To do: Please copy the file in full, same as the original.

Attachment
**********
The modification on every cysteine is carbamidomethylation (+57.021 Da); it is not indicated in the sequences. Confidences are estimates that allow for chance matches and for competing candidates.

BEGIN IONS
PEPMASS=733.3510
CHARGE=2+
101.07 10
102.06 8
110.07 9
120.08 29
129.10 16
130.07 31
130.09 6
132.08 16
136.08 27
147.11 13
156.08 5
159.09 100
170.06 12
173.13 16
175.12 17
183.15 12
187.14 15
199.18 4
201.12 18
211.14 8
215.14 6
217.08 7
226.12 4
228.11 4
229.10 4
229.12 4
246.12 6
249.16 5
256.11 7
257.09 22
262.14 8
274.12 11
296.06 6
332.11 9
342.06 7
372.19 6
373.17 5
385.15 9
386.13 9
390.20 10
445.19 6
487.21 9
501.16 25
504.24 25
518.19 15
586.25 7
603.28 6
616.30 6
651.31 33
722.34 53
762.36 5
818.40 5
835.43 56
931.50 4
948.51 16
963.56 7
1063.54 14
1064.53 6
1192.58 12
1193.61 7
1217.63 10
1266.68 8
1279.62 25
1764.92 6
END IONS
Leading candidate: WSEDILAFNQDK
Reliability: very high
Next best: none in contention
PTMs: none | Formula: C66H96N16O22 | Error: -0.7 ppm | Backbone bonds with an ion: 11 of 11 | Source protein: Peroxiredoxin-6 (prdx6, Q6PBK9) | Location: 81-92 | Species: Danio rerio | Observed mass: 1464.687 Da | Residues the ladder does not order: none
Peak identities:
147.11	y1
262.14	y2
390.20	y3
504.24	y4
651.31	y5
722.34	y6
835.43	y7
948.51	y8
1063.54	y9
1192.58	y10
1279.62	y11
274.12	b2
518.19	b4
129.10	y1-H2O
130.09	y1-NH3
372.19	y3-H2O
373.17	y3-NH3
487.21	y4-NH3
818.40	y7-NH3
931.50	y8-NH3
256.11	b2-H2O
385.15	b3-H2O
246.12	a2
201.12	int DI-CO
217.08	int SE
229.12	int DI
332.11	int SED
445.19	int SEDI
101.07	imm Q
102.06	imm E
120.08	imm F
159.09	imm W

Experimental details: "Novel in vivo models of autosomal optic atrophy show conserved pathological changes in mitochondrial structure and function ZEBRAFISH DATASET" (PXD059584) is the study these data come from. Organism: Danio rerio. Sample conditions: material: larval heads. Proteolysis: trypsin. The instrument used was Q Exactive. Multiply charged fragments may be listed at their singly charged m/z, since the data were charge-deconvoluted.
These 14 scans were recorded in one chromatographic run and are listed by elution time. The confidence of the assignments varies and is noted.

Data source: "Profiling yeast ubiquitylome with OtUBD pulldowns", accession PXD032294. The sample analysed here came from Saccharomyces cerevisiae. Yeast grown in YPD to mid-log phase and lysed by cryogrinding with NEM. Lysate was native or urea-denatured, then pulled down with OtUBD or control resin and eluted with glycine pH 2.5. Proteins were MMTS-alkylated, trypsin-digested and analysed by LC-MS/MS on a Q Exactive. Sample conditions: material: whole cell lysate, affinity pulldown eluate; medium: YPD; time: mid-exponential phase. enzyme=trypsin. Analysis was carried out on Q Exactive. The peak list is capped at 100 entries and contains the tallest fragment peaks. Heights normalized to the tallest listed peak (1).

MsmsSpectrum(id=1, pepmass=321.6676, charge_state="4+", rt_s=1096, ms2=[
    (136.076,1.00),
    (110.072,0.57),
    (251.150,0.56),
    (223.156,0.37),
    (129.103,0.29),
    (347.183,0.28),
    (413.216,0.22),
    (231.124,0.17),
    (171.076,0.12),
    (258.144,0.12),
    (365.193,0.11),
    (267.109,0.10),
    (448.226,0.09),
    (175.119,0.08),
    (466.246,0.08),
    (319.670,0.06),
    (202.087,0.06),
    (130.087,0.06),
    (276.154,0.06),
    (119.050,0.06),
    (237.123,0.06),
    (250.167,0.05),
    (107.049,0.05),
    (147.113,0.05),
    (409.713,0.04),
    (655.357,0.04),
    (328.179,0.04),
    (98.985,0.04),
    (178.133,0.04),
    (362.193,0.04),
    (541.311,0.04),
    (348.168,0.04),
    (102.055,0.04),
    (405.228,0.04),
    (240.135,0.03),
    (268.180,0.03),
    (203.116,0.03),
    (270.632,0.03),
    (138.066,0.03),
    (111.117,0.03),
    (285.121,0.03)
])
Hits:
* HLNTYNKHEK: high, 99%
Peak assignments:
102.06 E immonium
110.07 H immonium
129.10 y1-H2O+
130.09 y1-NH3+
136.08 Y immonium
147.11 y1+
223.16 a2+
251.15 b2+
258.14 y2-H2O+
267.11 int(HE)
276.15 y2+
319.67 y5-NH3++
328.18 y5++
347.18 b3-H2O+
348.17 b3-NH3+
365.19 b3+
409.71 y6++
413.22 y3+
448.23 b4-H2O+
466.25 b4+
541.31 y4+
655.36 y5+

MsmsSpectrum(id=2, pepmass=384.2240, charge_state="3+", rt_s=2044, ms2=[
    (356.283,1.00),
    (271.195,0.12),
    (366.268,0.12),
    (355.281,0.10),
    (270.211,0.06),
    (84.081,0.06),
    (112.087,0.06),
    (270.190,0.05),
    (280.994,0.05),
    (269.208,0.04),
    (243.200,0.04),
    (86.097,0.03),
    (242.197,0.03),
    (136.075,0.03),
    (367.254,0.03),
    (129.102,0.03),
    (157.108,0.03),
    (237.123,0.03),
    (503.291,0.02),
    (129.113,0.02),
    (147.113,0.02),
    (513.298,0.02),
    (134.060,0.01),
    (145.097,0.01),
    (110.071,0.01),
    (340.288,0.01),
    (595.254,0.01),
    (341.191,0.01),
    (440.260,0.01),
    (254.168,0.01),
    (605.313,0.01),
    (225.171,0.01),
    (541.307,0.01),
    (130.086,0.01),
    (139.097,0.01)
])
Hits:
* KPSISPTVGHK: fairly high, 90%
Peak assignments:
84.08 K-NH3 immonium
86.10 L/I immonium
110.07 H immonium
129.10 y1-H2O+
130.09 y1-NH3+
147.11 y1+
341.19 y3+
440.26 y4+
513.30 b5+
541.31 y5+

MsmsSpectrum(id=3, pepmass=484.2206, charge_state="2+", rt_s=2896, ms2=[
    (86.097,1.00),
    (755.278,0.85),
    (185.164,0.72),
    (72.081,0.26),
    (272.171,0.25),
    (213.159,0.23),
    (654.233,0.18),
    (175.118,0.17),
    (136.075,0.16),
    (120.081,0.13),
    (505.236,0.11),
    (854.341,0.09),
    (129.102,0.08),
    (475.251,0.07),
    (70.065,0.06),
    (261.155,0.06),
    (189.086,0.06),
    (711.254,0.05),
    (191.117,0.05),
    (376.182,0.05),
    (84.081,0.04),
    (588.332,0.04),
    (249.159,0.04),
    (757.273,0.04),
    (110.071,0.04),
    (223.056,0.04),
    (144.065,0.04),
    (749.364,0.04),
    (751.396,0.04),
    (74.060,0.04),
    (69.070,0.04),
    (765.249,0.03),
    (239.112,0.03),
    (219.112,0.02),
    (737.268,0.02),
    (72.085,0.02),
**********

The modification on every cysteine is carbamidomethylation (+57.021 Da); it is not indicated in the sequences. Confidences are estimates that allow for chance matches and for competing candidates.

BEGIN IONS
PEPMASS=733.3510
CHARGE=2+
101.07 10
102.06 8
110.07 9
120.08 29
129.10 16
130.07 31
130.09 6
132.08 16
136.08 27
147.11 13
156.08 5
159.09 100
170.06 12
173.13 16
175.12 17
183.15 12
187.14 15
199.18 4
201.12 18
211.14 8
215.14 6
217.08 7
226.12 4
228.11 4
229.10 4
229.12 4
246.12 6
249.16 5
256.11 7
257.09 22
262.14 8
274.12 11
296.06 6
332.11 9
342.06 7
372.19 6
373.17 5
385.15 9
386.13 9
390.20 10
445.19 6
487.21 9
501.16 25
504.24 25
518.19 15
586.25 7
603.28 6
616.30 6
651.31 33
722.34 53
762.36 5
818.40 5
835.43 56
931.50 4
948.51 16
963.56 7
1063.54 14
1064.53 6
1192.58 12
1193.61 7
1217.63 10
1266.68 8
1279.62 25
1764.92 6
END IONS
Leading candidate: WSEDILAFNQDK
Reliability: very high
Next best: none in contention
PTMs: none | Formula: C66H96N16O22 | Error: -0.7 ppm | Backbone bonds with an ion: 11 of 11 | Source protein: Peroxiredoxin-6 (prdx6, Q6PBK9) | Location: 81-92 | Species: Danio rerio | Observed mass: 1464.687 Da | Residues the ladder does not order: none
Peak identities:
147.11	y1
262.14	y2
390.20	y3
504.24	y4
651.31	y5
722.34	y6
835.43	y7
948.51	y8
1063.54	y9
1192.58	y10
1279.62	y11
274.12	b2
518.19	b4
129.10	y1-H2O
130.09	y1-NH3
372.19	y3-H2O
373.17	y3-NH3
487.21	y4-NH3
818.40	y7-NH3
931.50	y8-NH3
256.11	b2-H2O
385.15	b3-H2O
246.12	a2
201.12	int DI-CO
217.08	int SE
229.12	int DI
332.11	int SED
445.19	int SEDI
101.07	imm Q
102.06	imm E
120.08	imm F
159.09	imm W

Experimental details: "Novel in vivo models of autosomal optic atrophy show conserved pathological changes in mitochondrial structure and function ZEBRAFISH DATASET" (PXD059584) is the study these data come from. Organism: Danio rerio. Sample conditions: material: larval heads. Proteolysis: trypsin. The instrument used was Q Exactive. Multiply charged fragments may be listed at their singly charged m/z, since the data were charge-deconvoluted.
These 14 scans were recorded in one chromatographic run and are listed by elution time. The confidence of the assignments varies and is noted.

Data source: "Profiling yeast ubiquitylome with OtUBD pulldowns", accession PXD032294. The sample analysed here came from Saccharomyces cerevisiae. Yeast grown in YPD to mid-log phase and lysed by cryogrinding with NEM. Lysate was native or urea-denatured, then pulled down with OtUBD or control resin and eluted with glycine pH 2.5. Proteins were MMTS-alkylated, trypsin-digested and analysed by LC-MS/MS on a Q Exactive. Sample conditions: material: whole cell lysate, affinity pulldown eluate; medium: YPD; time: mid-exponential phase. enzyme=trypsin. Analysis was carried out on Q Exactive. The peak list is capped at 100 entries and contains the tallest fragment peaks. Heights normalized to the tallest listed peak (1).

MsmsSpectrum(id=1, pepmass=321.6676, charge_state="4+", rt_s=1096, ms2=[
    (136.076,1.00),
    (110.072,0.57),
    (251.150,0.56),
    (223.156,0.37),
    (129.103,0.29),
    (347.183,0.28),
    (413.216,0.22),
    (231.124,0.17),
    (171.076,0.12),
    (258.144,0.12),
    (365.193,0.11),
    (267.109,0.10),
    (448.226,0.09),
    (175.119,0.08),
    (466.246,0.08),
    (319.670,0.06),
    (202.087,0.06),
    (130.087,0.06),
    (276.154,0.06),
    (119.050,0.06),
    (237.123,0.06),
    (250.167,0.05),
    (107.049,0.05),
    (147.113,0.05),
    (409.713,0.04),
    (655.357,0.04),
    (328.179,0.04),
    (98.985,0.04),
    (178.133,0.04),
    (362.193,0.04),
    (541.311,0.04),
    (348.168,0.04),
    (102.055,0.04),
    (405.228,0.04),
    (240.135,0.03),
    (268.180,0.03),
    (203.116,0.03),
    (270.632,0.03),
    (138.066,0.03),
    (111.117,0.03),
    (285.121,0.03)
])
Hits:
* HLNTYNKHEK: high, 99%
Peak assignments:
102.06 E immonium
110.07 H immonium
129.10 y1-H2O+
130.09 y1-NH3+
136.08 Y immonium
147.11 y1+
223.16 a2+
251.15 b2+
258.14 y2-H2O+
267.11 int(HE)
276.15 y2+
319.67 y5-NH3++
328.18 y5++
347.18 b3-H2O+
348.17 b3-NH3+
365.19 b3+
409.71 y6++
413.22 y3+
448.23 b4-H2O+
466.25 b4+
541.31 y4+
655.36 y5+

MsmsSpectrum(id=2, pepmass=384.2240, charge_state="3+", rt_s=2044, ms2=[
    (356.283,1.00),
    (271.195,0.12),
    (366.268,0.12),
    (355.281,0.10),
    (270.211,0.06),
    (84.081,0.06),
    (112.087,0.06),
    (270.190,0.05),
    (280.994,0.05),
    (269.208,0.04),
    (243.200,0.04),
    (86.097,0.03),
    (242.197,0.03),
    (136.075,0.03),
    (367.254,0.03),
    (129.102,0.03),
    (157.108,0.03),
    (237.123,0.03),
    (503.291,0.02),
    (129.113,0.02),
    (147.113,0.02),
    (513.298,0.02),
    (134.060,0.01),
    (145.097,0.01),
    (110.071,0.01),
    (340.288,0.01),
    (595.254,0.01),
    (341.191,0.01),
    (440.260,0.01),
    (254.168,0.01),
    (605.313,0.01),
    (225.171,0.01),
    (541.307,0.01),
    (130.086,0.01),
    (139.097,0.01)
])
Hits:
* KPSISPTVGHK: fairly high, 90%
Peak assignments:
84.08 K-NH3 immonium
86.10 L/I immonium
110.07 H immonium
129.10 y1-H2O+
130.09 y1-NH3+
147.11 y1+
341.19 y3+
440.26 y4+
513.30 b5+
541.31 y5+

MsmsSpectrum(id=3, pepmass=484.2206, charge_state="2+", rt_s=2896, ms2=[
    (86.097,1.00),
    (755.278,0.85),
    (185.164,0.72),
    (72.081,0.26),
    (272.171,0.25),
    (213.159,0.23),
    (654.233,0.18),
    (175.118,0.17),
    (136.075,0.16),
    (120.081,0.13),
    (505.236,0.11),
    (854.341,0.09),
    (129.102,0.08),
    (475.251,0.07),
    (70.065,0.06),
    (261.155,0.06),
    (189.086,0.06),
    (711.254,0.05),
    (191.117,0.05),
    (376.182,0.05),
    (84.081,0.04),
    (588.332,0.04),
    (249.159,0.04),
    (757.273,0.04),
    (110.071,0.04),
    (223.056,0.04),
    (144.065,0.04),
    (749.364,0.04),
    (751.396,0.04),
    (74.060,0.04),
    (69.070,0.04),
    (765.249,0.03),
    (239.112,0.03),
    (219.112,0.02),
    (737.268,0.02),
    (72.085,0.02),